Yahoo Inc. Understands Trends, Opens Site To Crowdsourced News
Yahoo! Homepage (Creative Commons)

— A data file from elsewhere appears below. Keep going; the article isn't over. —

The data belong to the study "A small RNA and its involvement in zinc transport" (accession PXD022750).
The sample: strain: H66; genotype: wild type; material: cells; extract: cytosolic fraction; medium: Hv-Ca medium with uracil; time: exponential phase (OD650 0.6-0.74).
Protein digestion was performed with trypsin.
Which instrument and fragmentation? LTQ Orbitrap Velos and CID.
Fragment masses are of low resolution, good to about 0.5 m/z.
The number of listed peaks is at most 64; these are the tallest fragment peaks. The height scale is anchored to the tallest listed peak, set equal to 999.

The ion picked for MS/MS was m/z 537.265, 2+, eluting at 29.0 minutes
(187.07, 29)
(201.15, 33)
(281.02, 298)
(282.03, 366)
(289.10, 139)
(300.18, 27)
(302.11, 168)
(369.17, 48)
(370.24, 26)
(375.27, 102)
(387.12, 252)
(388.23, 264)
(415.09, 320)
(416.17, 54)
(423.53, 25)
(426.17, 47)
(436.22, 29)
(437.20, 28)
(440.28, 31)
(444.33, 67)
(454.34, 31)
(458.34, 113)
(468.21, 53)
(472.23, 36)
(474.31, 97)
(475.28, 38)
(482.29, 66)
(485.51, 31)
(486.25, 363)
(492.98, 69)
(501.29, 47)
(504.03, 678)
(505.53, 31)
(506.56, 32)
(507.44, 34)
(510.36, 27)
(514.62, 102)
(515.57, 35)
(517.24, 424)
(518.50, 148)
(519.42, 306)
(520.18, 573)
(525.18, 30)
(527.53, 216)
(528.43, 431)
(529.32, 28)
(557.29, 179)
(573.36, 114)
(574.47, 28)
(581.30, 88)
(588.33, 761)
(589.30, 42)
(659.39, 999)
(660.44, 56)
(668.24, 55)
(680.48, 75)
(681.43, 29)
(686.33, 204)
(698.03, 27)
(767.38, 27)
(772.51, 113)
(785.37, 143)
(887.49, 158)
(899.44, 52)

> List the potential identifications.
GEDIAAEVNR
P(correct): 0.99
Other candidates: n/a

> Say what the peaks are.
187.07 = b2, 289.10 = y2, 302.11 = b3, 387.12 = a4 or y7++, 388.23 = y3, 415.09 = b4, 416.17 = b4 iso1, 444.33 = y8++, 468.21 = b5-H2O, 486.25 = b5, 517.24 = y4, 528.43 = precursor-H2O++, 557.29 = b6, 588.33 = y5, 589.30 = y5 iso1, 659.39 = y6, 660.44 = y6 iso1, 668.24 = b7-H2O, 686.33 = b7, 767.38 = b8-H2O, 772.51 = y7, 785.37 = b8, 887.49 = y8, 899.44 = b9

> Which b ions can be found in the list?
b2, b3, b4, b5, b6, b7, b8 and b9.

There is always more than one side to a story. While the mainstream press does its best to cover the news, sometimes it leaves something to be desired. Sometimes the voice of the people, delivered through a relatively new concept known as citizen journalism, sheds new light on a subject in a way that professional journalists cannot. Yahoo Inc. is one of the first big online news giants to catch onto this trend. Last Monday they launched what they call their "Contributor Network," a new platform for the public to publish their creative content. The press release describes this new collaborative network as "an evolution of the Associated Content platform" that "will bring contributions from more than 400,000 writers, photographers, and videographers to the Internet's largest media destinations, including Yahoo! News,Yahoo! Finance, Yahoo! Sports, and even the Yahoo! homepage, among many others." Citizen journalism is a debated topic, especially with the rapid development of the Internet in the last decade. The process of accessing and sharing information has changed with the growth of an online interactive playpen. User-submitted content is something that has blossomed with the advent of popular sites like Wikipedia and YouTube. It really is incredible to have fresh, human perspectives out there for everyone to absorb. Who doesn't love the idea of a free-flowing conversation that spans the entire worldwide web? While there is something beautifully democratic about writing written by the people, for the people, crowdsourcing obviously has its setbacks. In our society, being a journalist is a paid profession for a reason. Employed reporters must adhere to a journalistic standard and guidelines that inform the public can. They must avoid subjectivity and personal bias. However, The Online Journalism Review points to the unsettling fact that "traditional media have put journalism last for at least a decade, cutting